While acknowledging the need for reporting requirements that provide regulators sufficient information for oversight, Baker also expressed the MFA's concern over hedge fund adviser reporting obligations, urging that such requirements should not be overly broad and onerous. In addition, Baker noted that the sensitive, proprietary information that hedge fund advisers and other industry participants would be required to disclose to the SEC should be protected from public disclosure because of the risk that members of the public may act on incomplete data, which could increase risk to individual investors and the financial system as a whole. He also stressed that the ability of market participants to establish and exit from market positions in an economically viable manner may be hindered by wide public disclosure of such information.
In addition, the MFA takes the position that this legislation should not be used to impose regulatory restrictions on, or to set standards for, certain hedge fund activities such as the investment strategies employed by hedge funds, the use of leverage, and the establishment of capital requirements. Baker also cautioned against using hedge fund regulation as a means to regulate broader market issues such as short-selling and insider trading. Issues that are not unique to the hedge fund industry, but rather impact all market participants, should not be addressed through hedge fund regulation in his view. Moreover, Baker emphasized the critical role that industry best practices and vigorous due diligence play as complements to regulatory oversight in promoting market integrity and protecting investors.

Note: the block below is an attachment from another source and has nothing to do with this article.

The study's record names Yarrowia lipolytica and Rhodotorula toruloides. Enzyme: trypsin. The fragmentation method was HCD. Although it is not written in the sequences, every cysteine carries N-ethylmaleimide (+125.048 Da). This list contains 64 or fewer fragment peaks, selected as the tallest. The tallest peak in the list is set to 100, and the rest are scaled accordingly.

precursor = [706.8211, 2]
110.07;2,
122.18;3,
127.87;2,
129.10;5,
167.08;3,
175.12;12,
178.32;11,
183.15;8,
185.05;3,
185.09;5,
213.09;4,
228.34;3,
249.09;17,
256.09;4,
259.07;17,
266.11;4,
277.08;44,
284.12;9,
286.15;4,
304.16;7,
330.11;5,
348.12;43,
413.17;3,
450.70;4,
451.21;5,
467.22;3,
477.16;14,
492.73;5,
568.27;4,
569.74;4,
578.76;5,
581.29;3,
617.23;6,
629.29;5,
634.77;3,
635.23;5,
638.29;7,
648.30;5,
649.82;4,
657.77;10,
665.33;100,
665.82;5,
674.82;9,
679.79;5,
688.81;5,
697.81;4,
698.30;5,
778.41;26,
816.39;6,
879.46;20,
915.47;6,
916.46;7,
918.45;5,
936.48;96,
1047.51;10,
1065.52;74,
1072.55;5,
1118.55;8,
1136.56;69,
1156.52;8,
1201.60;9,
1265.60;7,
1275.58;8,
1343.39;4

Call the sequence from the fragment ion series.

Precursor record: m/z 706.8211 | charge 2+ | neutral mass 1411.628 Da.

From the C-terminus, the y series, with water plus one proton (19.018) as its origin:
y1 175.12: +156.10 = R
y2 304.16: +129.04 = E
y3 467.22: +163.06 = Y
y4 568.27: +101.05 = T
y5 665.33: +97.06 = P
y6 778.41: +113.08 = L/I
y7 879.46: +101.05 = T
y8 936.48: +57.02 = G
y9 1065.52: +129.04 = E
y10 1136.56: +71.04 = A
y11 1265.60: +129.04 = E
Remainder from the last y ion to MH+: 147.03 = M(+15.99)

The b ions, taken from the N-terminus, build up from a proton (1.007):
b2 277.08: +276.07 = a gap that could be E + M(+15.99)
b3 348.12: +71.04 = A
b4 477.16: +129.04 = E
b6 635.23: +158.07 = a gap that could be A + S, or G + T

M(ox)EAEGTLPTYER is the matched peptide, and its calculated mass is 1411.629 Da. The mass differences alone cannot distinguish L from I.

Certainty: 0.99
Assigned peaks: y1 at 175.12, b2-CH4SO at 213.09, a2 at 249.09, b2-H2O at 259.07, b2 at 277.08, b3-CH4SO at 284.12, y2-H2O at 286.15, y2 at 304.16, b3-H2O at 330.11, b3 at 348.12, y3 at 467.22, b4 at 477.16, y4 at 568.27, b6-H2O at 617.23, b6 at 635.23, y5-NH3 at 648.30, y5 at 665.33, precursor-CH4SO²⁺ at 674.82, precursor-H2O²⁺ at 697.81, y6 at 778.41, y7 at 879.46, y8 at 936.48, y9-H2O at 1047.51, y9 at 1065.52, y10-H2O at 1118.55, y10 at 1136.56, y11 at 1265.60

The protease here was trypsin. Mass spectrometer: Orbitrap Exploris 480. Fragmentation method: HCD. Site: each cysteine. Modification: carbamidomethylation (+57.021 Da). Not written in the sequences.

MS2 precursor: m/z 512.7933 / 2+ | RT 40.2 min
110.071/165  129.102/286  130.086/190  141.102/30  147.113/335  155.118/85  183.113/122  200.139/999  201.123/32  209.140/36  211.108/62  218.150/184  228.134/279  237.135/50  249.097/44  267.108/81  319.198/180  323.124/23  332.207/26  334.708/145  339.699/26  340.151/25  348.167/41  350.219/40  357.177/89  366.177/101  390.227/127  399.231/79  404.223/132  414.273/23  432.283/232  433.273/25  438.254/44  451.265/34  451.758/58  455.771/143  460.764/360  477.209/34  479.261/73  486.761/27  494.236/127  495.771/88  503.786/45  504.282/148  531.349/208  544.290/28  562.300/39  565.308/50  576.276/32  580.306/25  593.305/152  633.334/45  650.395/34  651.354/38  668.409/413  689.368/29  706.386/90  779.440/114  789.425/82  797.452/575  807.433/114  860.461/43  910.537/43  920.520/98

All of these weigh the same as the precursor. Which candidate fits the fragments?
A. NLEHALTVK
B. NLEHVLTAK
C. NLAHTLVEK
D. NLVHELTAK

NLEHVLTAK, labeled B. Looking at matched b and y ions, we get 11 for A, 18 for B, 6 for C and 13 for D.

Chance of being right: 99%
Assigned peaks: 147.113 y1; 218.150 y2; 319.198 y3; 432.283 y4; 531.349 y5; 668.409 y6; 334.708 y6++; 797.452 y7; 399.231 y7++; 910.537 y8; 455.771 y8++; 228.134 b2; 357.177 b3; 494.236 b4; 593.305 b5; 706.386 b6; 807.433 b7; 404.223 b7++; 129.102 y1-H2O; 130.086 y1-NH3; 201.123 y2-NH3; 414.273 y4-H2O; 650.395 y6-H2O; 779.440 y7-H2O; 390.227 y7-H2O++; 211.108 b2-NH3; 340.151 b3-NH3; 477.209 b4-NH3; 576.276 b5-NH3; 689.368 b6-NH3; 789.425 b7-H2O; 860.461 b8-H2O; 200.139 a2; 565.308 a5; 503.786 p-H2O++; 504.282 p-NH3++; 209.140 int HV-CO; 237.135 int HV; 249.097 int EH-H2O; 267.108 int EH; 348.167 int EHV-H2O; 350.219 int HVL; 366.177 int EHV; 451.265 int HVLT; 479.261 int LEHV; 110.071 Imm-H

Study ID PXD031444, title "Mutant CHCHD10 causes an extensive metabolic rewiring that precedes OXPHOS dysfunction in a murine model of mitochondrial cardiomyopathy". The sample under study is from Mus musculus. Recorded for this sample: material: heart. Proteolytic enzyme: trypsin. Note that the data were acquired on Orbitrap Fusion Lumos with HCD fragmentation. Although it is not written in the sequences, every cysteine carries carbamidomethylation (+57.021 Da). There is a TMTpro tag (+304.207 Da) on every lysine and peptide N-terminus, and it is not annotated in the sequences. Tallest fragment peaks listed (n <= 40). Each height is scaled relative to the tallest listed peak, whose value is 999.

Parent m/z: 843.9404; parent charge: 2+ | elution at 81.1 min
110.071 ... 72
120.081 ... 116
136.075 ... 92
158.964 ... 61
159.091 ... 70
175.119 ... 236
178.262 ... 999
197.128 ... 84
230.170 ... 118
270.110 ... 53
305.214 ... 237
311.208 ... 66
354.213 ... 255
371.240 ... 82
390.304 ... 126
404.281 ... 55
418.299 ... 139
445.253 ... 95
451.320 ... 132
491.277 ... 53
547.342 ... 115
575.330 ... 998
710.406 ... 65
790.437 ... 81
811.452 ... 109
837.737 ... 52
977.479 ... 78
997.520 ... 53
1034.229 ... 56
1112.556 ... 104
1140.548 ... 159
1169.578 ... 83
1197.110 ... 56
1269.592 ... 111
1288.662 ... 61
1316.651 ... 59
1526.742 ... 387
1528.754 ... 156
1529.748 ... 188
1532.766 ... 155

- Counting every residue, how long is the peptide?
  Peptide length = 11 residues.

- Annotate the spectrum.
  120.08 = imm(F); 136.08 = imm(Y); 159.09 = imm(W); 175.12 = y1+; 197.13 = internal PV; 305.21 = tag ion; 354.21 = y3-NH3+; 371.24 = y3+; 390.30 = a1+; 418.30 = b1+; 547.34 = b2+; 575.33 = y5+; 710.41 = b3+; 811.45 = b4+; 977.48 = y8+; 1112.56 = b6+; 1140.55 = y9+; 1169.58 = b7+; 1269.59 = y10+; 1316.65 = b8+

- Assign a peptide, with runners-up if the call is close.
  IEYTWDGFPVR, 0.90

Baker separately addressed the need for systemic risk regulation and noted that the hedge fund industry as a whole should take part in a regulatory framework with systemic risk oversight. However, Baker stressed that individual hedge funds themselves do not pose systemic relevance because they are narrowly focused, are relatively small compared to large financial institutions, and do not possess some of the attributes of other financial institutions that can impact the overall financial system during a crisis, such as the provision of payment and settlement services to the public. The MFA supports a systemic risk framework that features: (i) a systemic risk regulator with oversight of the key features of the entire financial system, (ii) confidential reporting to the regulator by entities identified as having systemic relevance, and (iii) a broad mandate for the regulator to take action when necessary to protect the financial system and adequate authority to prevent systemic problems and address such problems once they occur.
H.R. 711 is currently under consideration by the House Financial Services Committee. We will continue to monitor the progress of all of the proposed legislation impacting hedge funds and their managers and will provide updates accordingly.